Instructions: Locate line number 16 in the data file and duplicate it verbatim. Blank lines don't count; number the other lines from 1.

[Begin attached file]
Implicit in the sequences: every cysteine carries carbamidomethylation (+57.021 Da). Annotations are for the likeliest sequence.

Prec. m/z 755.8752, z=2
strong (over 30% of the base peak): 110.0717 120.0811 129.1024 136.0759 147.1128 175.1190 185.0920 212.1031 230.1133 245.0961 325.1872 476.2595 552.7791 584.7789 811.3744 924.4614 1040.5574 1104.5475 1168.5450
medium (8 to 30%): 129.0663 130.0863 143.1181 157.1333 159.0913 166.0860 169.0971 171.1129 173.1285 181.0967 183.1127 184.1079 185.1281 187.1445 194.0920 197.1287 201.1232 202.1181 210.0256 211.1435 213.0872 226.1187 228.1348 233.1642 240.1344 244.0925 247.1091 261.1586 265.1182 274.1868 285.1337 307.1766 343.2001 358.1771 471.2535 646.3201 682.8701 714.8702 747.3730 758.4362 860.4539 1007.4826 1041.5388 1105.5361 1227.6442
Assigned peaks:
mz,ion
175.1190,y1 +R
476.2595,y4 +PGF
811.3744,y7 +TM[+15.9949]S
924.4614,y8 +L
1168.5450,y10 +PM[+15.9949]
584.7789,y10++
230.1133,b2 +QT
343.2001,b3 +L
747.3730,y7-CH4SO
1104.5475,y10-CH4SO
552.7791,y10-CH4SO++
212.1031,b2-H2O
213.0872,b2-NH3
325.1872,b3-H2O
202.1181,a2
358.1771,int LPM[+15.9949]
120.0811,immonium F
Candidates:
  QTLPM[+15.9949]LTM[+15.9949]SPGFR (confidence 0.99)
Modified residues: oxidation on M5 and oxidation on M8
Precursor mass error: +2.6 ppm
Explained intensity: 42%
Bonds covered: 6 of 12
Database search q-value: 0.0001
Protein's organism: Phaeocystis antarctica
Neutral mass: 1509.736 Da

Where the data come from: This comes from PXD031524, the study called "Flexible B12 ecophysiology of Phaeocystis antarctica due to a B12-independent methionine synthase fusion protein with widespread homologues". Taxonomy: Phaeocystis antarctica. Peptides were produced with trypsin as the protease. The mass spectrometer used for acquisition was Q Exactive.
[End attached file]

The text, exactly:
1104.5475,y10-CH4SO